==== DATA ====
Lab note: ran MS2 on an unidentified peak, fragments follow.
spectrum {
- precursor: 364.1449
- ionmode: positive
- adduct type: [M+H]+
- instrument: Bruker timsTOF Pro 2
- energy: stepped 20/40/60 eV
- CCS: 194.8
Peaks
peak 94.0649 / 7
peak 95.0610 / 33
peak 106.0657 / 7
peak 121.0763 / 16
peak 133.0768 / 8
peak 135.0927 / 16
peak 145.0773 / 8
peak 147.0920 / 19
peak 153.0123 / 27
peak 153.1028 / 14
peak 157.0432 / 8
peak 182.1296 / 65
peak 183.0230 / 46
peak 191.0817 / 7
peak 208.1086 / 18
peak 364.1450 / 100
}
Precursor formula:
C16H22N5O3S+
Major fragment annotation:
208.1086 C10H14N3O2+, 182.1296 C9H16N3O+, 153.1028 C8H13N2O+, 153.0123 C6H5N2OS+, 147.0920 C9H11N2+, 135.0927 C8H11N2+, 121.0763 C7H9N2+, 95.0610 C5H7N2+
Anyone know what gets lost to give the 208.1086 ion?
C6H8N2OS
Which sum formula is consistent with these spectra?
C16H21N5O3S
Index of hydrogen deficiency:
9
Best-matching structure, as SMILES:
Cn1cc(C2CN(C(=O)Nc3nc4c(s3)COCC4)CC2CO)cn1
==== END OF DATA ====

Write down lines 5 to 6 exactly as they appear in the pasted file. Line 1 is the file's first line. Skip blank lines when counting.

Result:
- adduct type: [M+H]+
- instrument: Bruker timsTOF Pro 2